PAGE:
A severe disruption of the world’s food supplies through floods, droughts, crop failures and diseases brought about by climate change would trigger famines, wars and civil disorder in many countries.
Most human societies — especially subsistence agricultural societies — have evolved over many centuries by adapting to their present climatic conditions. Their agriculture, technologies, economies and culture are based on familiar circumstances. These societies are likely to find climate change, on the scale and speed predicted for the coming decades, to be very traumatic.
Many natural ecosystems will not be able to adjust fast enough to a rapidly warming world. This could lead to sharp increases in the already alarming rate of species extinction on the planet.
Climate change would create favorable conditions for growth in insect populations. This would likely have a negative effect on agriculture and human health.
Malaria: A net increase in infectious diseases, such as malaria, is one of the most confidently predicted outcomes of climate change.
There have been documented geographic shifts in a number of mosquito borne infections — malaria and dengue fever. They’re extending their range, moving to higher altitudes in a number of places around the world. Perhaps by the middle of the next century 60 per cent of the world’s population might be exposed to the risk of malaria, rather than 45 per cent today, with 50 million or more cases of malaria a year.
Mosquitoes which transmit yellow and dengue fevers were formerly restricted to a range of less than 1,000 metres in altitude by temperature, but are now reported at 2,200 meters in India and Colombia.
In Rwanda, significant temperature increases and record rainfalls between 1961 and 1990 correspond with an increased incidence and geographic spread of malaria.
In northwest Pakistan, a regional temperature increase of 0.5 degrees C has contributed to the transmission of malaria. Annual cases have risen from a few hundred in 1980 to 25,000 in 1990.
Migration: Climate-induced migration of millions of people would likely overwhelm and/or escape existing public health systems. This would facilitate the spread of malaria and other infectious diseases into the developed world.
Toxic algal bloom: Another group of effects on global climate change may be seen in aquatic eco-systems, such as, for example, the production of algal bio-toxins, some of which are climate sensitive. The issue of algal bloom, which we are all too familiar with in this country, does present us with some very real dangers, quite apart from its direct toxic effects. It can be one of the ways in which cholera and similar diseases are being spread around the world.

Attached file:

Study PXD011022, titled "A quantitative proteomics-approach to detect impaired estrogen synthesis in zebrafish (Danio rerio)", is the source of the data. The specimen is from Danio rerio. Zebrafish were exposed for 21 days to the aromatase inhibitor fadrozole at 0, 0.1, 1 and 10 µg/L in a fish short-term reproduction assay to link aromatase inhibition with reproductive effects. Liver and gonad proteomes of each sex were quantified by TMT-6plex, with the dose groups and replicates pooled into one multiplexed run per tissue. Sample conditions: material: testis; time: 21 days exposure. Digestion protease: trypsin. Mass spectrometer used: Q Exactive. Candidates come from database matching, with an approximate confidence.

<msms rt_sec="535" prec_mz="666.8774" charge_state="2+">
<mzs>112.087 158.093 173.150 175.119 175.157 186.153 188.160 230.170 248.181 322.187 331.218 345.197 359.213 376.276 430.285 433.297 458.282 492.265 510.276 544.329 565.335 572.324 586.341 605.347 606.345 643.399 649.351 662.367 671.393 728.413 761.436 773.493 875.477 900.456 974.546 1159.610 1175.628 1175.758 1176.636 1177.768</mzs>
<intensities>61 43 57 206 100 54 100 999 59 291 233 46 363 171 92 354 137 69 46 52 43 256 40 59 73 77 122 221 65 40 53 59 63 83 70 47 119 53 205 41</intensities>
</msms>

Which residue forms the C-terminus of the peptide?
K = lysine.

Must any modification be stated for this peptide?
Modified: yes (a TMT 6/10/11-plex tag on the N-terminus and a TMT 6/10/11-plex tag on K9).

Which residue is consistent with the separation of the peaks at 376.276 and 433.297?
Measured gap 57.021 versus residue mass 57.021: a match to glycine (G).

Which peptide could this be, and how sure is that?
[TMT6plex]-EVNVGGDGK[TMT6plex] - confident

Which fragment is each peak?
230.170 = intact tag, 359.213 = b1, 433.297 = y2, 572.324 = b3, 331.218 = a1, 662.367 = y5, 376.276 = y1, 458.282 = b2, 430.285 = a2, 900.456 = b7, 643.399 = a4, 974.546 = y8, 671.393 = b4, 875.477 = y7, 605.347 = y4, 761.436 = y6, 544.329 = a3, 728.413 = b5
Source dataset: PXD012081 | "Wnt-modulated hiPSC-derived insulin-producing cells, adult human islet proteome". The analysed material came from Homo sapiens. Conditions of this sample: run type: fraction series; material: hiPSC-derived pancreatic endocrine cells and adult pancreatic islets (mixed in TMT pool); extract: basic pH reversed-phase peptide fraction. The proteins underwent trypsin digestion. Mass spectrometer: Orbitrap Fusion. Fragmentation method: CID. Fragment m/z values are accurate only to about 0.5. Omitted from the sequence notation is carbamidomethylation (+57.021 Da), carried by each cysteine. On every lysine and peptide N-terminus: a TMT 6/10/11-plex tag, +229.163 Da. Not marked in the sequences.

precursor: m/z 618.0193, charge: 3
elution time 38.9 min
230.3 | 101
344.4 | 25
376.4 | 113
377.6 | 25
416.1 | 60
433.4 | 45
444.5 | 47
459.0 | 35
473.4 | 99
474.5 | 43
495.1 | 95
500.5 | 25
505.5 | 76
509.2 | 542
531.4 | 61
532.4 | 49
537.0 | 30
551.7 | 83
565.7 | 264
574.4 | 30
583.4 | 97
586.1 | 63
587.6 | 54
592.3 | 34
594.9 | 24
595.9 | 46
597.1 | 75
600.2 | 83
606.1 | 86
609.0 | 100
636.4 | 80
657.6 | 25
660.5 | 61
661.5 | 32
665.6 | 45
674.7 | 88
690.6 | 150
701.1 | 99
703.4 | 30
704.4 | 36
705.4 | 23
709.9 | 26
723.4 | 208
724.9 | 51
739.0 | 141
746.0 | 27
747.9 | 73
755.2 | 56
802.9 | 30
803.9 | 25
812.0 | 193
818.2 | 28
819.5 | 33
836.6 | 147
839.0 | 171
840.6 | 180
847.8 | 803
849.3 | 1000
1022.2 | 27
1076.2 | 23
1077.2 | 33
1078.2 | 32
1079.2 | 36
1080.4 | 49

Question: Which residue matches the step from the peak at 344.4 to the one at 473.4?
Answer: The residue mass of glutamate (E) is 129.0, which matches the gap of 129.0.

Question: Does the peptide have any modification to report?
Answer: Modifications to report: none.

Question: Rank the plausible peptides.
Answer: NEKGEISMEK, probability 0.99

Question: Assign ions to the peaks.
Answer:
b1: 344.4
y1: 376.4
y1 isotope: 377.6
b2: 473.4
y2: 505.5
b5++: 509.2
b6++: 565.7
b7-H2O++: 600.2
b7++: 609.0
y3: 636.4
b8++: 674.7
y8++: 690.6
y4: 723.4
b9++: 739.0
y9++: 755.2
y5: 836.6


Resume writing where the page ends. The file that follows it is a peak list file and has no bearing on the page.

Last year’s scorching summer temperatures in India and related heavy monsoons provided breeding sites for pneumonic plague, dengue fever and malaria, which killed as many as 4,000 Indians.
Heat stress: We can expect more deaths from heat stress. The high temperatures in India in 1996 led to a surge in heat mortality.
In the United States, in 1995 there was a very severe heatwave and in five days in Chicago more than 700 people died from the excess heat.
One of the great problems next century is that for the first time in human history, more than 50 per cent of the world’s population will be urbanised in mega-cities, in impoverished urban areas.
This will bring an increase in the rate of CO2 accumulation in the atmosphere and greater climate change. With increased temperatures photo chemical smog reactions are speeded up, and so there will be a great deal more air pollution on the ground with added numbers of automobiles in cities.
What is happening is that cities are being converted into vast concentrations of carbon dioxide production that — along with other chemicals — aggravate the warming effect.
The debate in Australia
In an earlier report to the Communist Party of Australia, Central Committee member Erna Bennett noted: